Compare that to the highest paid players in other sports, where salaries, not including endorsements, are known. Alex Rodriguez gets $30 million before endorsements. The top-paid hockey player, Brad Richards of the New York Rangers, earns $12 million, according to USA Today. Kobe Bryant of the Los Angeles Lakers will make $27.8 million this season. NFL quarterback Drew Brees is set to make $40 million, according to The Associated Press.
Just like ugly holdouts or disputable trades in other sports, NASCAR driver contracts can cause a stir and a driver’s livelihood occasionally hangs in the balance when their contract is up.
Carl Edwards was in the headlines throughout 2011 when he flirted with a move to Joe Gibbs Racing before re-signing with Roush Fenway Racing. This year, Roush teammate Matt Kenseth made the move, signing a contract with Gibbs that ended his 13-year tenure with Roush after the 2012 season.
Earnhardt, arguably the sport’s biggest star, shocked the NASCAR world in 2007 when he decided to leave his family’s Dale Earnhardt Inc. team — a move that led to the organization’s demise — and signed a long-term deal with Hendrick Motorsports, a deal he has since renegotiated.
Such moves can be tricky and get ugly.
Clint Bowyer had negotiated a sponsorship deal with 5-Hour Energy last year but couldn’t convince team owner Richard Childress to keep him at the salary he wanted. Instead, he took the sponsorship to Michael Waltrip Racing, a team that needed Bowyer’s star power more than Richard Childress Racing and was willing to make it work.
“We knew what our financial model was, and Clint knew where he needed to be, and we just couldn't never come together to make it work," Childress said at the time. "We had the car completely sponsored, but it just didn't work out."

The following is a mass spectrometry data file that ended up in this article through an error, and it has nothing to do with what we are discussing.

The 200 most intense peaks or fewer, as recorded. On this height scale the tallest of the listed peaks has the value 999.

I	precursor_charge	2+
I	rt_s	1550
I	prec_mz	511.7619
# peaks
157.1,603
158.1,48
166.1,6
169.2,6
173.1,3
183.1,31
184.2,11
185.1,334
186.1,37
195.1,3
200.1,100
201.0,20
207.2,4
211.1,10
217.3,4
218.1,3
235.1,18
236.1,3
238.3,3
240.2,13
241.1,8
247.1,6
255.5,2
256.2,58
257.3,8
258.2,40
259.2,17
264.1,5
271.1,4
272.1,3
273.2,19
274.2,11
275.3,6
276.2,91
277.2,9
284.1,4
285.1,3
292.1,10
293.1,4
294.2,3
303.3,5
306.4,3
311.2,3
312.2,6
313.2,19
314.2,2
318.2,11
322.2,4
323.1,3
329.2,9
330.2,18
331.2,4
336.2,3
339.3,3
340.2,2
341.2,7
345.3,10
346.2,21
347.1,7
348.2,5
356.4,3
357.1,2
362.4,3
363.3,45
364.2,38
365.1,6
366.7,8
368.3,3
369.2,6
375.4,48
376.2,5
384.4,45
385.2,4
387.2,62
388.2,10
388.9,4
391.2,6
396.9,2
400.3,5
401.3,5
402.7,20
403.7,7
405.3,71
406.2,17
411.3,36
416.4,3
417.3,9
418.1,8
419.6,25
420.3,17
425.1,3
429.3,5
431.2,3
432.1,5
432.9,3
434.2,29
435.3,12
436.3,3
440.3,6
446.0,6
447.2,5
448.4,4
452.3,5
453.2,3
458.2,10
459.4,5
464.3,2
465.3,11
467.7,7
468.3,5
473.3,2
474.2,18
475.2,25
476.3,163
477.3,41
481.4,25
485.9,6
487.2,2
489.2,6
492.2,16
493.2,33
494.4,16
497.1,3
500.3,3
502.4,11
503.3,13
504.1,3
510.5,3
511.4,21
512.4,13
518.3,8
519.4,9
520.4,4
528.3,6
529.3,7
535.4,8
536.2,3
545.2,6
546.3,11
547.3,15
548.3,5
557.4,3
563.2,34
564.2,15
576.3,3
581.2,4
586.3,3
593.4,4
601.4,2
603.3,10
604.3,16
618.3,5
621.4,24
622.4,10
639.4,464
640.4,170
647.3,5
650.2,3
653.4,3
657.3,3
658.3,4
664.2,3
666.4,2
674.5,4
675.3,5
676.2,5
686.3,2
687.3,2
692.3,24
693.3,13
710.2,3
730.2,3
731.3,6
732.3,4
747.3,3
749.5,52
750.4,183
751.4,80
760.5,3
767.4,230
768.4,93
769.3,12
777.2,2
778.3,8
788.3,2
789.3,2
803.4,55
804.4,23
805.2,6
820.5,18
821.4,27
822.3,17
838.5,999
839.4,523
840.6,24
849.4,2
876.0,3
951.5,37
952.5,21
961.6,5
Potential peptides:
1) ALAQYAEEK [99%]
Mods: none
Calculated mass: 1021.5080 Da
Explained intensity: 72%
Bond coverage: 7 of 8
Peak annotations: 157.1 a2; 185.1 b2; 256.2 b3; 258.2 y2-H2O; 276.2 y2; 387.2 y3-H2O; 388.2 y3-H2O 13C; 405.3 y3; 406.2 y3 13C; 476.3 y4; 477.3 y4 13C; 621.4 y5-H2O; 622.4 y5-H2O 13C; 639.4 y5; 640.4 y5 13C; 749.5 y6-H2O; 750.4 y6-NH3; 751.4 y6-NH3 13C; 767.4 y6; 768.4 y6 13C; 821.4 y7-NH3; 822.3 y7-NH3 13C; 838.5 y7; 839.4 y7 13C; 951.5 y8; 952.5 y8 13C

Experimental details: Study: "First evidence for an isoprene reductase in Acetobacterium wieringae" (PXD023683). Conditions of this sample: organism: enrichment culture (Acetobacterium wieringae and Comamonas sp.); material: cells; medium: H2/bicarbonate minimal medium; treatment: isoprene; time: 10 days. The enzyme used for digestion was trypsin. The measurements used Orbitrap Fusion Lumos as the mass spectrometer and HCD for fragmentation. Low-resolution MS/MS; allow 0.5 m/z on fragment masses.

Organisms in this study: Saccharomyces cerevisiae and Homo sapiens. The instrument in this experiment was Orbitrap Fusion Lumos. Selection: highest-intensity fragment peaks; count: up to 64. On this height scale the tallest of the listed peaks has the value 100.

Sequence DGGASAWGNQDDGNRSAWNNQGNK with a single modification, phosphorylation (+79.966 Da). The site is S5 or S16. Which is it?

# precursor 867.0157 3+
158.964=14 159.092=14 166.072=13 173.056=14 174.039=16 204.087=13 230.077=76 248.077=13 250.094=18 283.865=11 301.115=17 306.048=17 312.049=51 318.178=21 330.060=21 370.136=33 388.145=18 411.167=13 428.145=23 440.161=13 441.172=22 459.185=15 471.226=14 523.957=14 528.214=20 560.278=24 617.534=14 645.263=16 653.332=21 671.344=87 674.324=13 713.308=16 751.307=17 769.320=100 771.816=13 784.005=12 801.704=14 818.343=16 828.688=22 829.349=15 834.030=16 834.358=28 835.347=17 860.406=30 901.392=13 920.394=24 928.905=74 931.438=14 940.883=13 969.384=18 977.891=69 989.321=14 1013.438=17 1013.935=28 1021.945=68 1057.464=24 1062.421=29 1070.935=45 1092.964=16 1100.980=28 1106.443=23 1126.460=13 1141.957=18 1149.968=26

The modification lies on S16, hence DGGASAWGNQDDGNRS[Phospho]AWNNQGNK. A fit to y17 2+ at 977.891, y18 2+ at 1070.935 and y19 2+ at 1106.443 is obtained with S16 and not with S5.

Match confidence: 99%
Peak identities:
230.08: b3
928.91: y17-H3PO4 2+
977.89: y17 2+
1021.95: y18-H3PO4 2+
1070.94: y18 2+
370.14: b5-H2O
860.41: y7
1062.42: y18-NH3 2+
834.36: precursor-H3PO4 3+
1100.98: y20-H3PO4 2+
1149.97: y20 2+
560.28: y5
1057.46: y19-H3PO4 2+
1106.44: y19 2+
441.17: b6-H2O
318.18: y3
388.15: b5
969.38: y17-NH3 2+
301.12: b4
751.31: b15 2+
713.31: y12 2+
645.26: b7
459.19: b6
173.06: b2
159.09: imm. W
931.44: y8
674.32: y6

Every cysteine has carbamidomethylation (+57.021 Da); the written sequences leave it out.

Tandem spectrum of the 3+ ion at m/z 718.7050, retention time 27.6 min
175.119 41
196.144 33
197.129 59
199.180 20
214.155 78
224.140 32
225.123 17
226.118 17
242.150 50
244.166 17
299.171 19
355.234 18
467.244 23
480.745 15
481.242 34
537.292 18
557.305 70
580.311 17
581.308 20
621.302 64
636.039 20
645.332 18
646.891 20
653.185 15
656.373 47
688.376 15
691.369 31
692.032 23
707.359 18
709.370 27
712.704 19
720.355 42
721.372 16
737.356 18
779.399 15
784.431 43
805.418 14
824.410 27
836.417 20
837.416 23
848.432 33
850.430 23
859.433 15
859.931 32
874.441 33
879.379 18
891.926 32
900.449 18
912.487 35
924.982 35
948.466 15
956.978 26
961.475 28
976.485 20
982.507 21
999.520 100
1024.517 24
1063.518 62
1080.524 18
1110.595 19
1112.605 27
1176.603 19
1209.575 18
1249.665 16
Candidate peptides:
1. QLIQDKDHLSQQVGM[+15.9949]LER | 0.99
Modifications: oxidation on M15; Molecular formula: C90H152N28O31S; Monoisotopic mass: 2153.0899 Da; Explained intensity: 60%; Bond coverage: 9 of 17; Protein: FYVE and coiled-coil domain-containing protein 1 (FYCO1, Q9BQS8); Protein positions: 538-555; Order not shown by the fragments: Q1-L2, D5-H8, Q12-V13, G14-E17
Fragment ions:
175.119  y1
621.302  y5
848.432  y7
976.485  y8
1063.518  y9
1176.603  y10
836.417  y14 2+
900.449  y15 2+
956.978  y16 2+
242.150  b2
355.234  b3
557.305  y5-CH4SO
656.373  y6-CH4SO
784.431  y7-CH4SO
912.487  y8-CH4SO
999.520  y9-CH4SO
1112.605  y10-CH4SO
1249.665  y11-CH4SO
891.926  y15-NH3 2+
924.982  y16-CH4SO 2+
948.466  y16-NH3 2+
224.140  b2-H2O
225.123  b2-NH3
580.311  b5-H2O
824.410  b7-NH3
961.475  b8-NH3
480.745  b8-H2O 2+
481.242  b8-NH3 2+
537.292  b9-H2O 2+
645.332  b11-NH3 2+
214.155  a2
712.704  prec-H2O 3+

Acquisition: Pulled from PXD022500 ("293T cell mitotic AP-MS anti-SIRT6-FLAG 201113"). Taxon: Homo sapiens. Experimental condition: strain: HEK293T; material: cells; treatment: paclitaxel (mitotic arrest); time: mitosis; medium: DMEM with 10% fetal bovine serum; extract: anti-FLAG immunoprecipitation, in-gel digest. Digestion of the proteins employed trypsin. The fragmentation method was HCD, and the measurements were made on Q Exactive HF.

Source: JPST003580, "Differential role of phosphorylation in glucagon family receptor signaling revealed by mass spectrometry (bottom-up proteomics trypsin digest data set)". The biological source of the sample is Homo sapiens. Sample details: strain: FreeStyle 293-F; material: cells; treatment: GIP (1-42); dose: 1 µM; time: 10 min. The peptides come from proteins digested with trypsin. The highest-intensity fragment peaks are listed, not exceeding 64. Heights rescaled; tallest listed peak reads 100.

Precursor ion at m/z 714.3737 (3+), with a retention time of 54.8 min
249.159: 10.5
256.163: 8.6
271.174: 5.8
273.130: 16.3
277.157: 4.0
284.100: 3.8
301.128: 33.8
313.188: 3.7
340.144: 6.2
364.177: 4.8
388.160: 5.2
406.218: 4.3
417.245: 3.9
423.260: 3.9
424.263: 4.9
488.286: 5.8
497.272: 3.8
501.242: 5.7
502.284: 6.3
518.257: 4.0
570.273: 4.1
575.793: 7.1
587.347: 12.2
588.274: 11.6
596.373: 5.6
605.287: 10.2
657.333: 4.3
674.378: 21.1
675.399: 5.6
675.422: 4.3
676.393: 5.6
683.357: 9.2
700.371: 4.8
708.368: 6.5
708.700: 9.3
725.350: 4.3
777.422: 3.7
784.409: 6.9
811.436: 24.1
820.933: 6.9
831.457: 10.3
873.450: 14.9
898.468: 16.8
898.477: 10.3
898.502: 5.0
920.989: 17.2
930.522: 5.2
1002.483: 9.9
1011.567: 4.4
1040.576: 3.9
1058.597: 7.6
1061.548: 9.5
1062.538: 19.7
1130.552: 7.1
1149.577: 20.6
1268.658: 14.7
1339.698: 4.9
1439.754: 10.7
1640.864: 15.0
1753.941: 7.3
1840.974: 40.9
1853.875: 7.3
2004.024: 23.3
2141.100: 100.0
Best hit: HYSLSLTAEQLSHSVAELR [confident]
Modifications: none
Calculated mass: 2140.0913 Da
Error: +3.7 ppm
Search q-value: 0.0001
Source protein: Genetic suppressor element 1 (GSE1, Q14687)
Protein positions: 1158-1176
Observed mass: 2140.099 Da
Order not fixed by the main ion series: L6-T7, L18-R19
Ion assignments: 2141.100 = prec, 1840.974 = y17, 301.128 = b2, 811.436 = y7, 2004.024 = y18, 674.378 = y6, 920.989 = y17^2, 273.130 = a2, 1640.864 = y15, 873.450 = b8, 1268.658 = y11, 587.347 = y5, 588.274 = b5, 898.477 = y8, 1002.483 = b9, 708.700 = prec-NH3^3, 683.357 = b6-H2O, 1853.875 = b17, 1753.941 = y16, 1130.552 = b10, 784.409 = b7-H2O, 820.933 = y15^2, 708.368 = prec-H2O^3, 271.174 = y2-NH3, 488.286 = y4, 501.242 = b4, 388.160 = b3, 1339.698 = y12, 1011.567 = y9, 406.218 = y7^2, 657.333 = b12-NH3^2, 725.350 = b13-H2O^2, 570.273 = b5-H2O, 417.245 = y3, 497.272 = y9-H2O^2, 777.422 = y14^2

Rob Kauffman, co-owner of MWR, made it work for his team, adding a third car for Bowyer. He liked that the sponsor was an up-and-coming company with a product that aligned well with NASCAR and a driver who could win races. So while RCR wouldn’t do the deal, MWR did.
“Those are the kind of calculated risks you take as a business person,” Kauffman said. “We’re in a different position — Richard is a champion. He’s forgotten more about NASCAR than I know. … They were just in a different place.
“For us to be able to compete with guys that have been in the business for decades is hard.”
Bowyer made it pay off for MWR, winning three races, making the Chase and finishing second in the final standings in 2012. And he brought in more than $5.5 million in race winnings for himself and the team.
Negotiating the deal
Sports is a performance-based business. And compared to team sports, NASCAR drivers know that better than other athletes.
The top drivers get paid handsomely just to strap into their cars, while those trying to prove themselves
typically rely on performance-based incentives.
Base driver salaries typically range from $500,000 to $10 million annually, according to those familiar with contracts, with some of the top drivers possibly even eclipsing $10 million a year. In 2008, Robby Gordon was coming off a season in which he finished 26th in the Cup standings and agreed to sell his team to owner George Gillett. His salary would have been a $3 million base if the deal had not fallen through.
A top-10 driver likely earns at least $5 million in base salary, according to Chad Warpula, the former in-house attorney at Dale Earnhardt Inc. and a current partner at K&L Gates, which represents several race teams and a few drivers.